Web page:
From the Merriam-Webster Unabbridged:
Main Entry: ger·und Pronunciation Guide
Inflected Form(s): -s
Etymology: Late Latin gerundium, from Latin gerundus, gerundive of gerere to bear, act, perform -- more at CAST
1 : a verbal noun in Latin that occurs in the genitive singular, dative singular, accusative singular, and ablative singular and that expresses the action of the verb as generalized or in continuance <in Latin ars vivendi "the art of living" and fratrem laudando "in quoting your brother", vivendi and laudando are gerunds>
2 : any of several linguistic forms in languages other than Latin that are felt to be analogous to the Latin gerund; especially : the English verbal noun in -ing that has the function of a substantive (as subject or object of a verb, object of a preposition, or complement of a verb) and at the same time shows the verbal features of tense and voice (as choosing, having chosen, being chosen), capacity to take adverbial qualifiers, and capacity to govern objects when the verb is transitive and that may have a subject in the objective or common case but often takes in place of a subject a possessive qualifier denoting the agent of its action especially in literary use and when the agent is a pronoun or a noun denoting a person or persons <in the sentences "I am surprised at his taking the matter so lightly" and "he left without anyone in the room noticing his departure", taking and noticing are gerunds> -- see 3-ING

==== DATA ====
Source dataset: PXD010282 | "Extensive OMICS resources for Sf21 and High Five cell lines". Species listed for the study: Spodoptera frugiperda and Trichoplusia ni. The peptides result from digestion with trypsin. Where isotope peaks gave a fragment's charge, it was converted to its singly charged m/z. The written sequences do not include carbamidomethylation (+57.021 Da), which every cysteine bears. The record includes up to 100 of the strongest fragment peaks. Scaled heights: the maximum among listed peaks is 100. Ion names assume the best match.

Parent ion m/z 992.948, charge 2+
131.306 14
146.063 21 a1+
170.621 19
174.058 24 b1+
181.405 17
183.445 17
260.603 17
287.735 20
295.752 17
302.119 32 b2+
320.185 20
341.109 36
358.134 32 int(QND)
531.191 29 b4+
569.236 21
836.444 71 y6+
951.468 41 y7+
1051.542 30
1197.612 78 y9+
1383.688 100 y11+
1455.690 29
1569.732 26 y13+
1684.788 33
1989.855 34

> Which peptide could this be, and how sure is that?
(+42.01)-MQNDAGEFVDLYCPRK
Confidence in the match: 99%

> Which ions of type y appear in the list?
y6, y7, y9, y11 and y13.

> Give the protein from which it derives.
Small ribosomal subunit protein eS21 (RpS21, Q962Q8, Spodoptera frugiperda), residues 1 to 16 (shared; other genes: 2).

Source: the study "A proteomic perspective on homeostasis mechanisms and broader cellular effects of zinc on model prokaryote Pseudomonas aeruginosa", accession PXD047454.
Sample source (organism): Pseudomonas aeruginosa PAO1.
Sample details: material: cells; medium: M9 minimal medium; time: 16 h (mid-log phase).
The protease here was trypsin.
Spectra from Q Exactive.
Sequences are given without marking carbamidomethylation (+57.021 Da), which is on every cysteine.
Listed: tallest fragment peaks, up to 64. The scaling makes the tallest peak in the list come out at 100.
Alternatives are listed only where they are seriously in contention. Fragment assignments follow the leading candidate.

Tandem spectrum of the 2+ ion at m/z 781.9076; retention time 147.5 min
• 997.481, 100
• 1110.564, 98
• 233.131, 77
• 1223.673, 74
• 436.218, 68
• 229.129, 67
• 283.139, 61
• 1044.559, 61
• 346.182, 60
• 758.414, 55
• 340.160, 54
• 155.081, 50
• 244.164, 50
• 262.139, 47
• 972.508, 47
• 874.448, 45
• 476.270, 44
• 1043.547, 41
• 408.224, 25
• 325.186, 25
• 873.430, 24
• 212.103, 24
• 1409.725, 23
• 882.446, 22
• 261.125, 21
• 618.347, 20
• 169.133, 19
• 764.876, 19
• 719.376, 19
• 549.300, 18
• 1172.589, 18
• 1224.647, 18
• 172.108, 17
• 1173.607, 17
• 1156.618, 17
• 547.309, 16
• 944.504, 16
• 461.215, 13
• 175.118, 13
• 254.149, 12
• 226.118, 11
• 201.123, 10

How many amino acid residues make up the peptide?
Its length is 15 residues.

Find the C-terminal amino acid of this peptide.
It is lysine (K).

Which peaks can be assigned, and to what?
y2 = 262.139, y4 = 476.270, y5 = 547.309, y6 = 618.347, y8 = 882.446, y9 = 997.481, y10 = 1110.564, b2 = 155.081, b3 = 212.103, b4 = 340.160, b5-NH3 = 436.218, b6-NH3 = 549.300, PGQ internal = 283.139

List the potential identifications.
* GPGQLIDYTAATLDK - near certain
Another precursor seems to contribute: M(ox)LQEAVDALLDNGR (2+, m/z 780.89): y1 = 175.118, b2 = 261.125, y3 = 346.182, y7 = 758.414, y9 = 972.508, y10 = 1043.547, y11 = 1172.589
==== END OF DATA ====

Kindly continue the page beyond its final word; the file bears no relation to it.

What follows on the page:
"Insulting" comes from "to insult". Although a verb in form, it is used in your example as a noun. "Insulting" doesn't mean "insult", rather it refers to the action of insulting. "I didn't understand his insulting" doesn't mean "Nao entendi o(s) insulto(s) dele", but rather "Nao entendi o fato que ele estava insultando" or "Nao entendi porque ele estava insultando."